It’s an intriguing question because lots of folks aren’t comfortable with what this is. A private site network isn’t always actually a network, but websites which you have or developed relationships with that only exist to pass link juice to other places. Thus I’d like to clarify this a little farther by summarizing how folks put these together. If they have great links coming to them and the domain name is expired, they buy expired domain name. Then they place the content back on the field, usually not the same content that was there before, but associated content. Subsequently, in theory, those domain names now have PageRank, or link juice if you prefer, and you’ll be able to link out from that to chosen websites under your management or picked sites you sell those links to. So, that’s actually what a Private Blog Network is. They walk through how private site networks are created, for what motives they get created, and how and why to prevent them. Also, they discuss microsites, how they can be considered Private Blog Networks, and the best way to avoid penalization from Google.
Lately, Google took actions against some Private Site Networks so they can try to find specific things. The inactivity of the website is a sign Google might use to find a Private Blog Network. And they don’t enjoy them so they are going to either prohibit the places in the Private Blog Network, simply take them out of their index, or they could even possibly take actions against the websites that were receiving links from the Private Site Networks (PBNs). To begin with, from my standpoint, microsites are a dicey value proposition anyhow. Lots of times businesses put up microsites because they’re attempting to get greater than one listing for a specific search term in the search results. This is a scenario where its possibly potential that it could be viewed as a Private Blog Network type site. Since the clampdown by Google on many unnatural means of link construction, there have been a rise in private website network and miniature website. This isn’t astonishing as SEOers and webmasters are constantly on the lookout for ways to game the search engines; notably, Google and Google is constantly rolling out algorithms and various creature upgrades to fish out and penalize the webmasters who dont keep to the rules. The key is, you want websites that are actively maintained and actively promoted. I tell them every microsite you’ve is another unique advertising issue. If you’re not willing to do those things, then you certainly should steer clear of microsites.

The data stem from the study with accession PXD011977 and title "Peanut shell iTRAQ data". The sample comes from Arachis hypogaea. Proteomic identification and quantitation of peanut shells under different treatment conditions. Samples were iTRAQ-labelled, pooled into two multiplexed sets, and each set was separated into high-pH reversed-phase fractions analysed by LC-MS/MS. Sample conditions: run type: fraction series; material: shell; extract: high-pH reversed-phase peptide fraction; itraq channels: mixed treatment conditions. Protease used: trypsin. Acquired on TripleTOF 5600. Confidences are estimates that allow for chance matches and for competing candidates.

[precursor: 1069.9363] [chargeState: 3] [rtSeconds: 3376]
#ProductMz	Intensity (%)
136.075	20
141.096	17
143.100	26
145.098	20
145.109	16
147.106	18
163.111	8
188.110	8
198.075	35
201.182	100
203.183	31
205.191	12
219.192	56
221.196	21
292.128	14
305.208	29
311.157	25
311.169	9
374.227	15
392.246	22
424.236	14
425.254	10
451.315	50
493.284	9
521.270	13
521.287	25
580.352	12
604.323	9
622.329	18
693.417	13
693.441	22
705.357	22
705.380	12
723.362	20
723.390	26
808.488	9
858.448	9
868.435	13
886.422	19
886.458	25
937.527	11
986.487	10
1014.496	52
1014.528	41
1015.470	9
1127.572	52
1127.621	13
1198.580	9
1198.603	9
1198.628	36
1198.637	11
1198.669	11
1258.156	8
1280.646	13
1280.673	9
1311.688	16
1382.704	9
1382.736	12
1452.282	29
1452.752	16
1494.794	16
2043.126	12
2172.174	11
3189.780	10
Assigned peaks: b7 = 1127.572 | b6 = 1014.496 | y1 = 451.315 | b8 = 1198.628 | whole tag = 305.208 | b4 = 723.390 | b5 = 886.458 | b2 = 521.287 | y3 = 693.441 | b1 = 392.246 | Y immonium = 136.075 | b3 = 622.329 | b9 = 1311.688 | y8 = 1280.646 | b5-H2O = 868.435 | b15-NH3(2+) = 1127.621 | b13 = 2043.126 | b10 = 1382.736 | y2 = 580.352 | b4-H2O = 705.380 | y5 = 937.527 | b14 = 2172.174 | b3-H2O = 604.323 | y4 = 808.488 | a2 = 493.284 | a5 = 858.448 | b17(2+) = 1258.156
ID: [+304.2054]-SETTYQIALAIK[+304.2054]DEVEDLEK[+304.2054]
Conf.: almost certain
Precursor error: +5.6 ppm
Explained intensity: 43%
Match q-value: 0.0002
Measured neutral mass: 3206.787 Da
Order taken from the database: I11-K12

The second biggest surprise to me has been the variety of users that are not willing to create new high-quality content. It should not have been a surprise really, and looking back at it’s so clear. Creating high-quality content requires lots of effort. We need to allow it to be simple for a user to join up and get their links on high-quality websites in high-quality content that feeds their cash websites. The third largest surprise is a platitude. But, it is accurate, it’s such hard work to create a superb website network. We have been assembling microsite sites for years but, the vastness of markets out there found us a little by surprise. So we’re working overtime on scooping up old websites with quality link profiles in markets we’ve skimped on previously. But sadly, I see this as a never-ending challenge. Something we will always attempt to stay ahead of our users with.
A superb example, a user will receive Points if they contain pictures into their post. They’ll lose a point if they contain more than two links. We’re still tweaking the algorithm but all in all, I view it’s tremendous potential. We need real users, actual Search Engine Optimization services, and actual companies to use Link Orbit’s private network. Not only might we accept regular site posts, but we additionally take editorial reviews, lists, ramblings, and auxiliary posts. We support the diversity! It functions very well for relevancy and positions to use teasers to send signals through an actual post.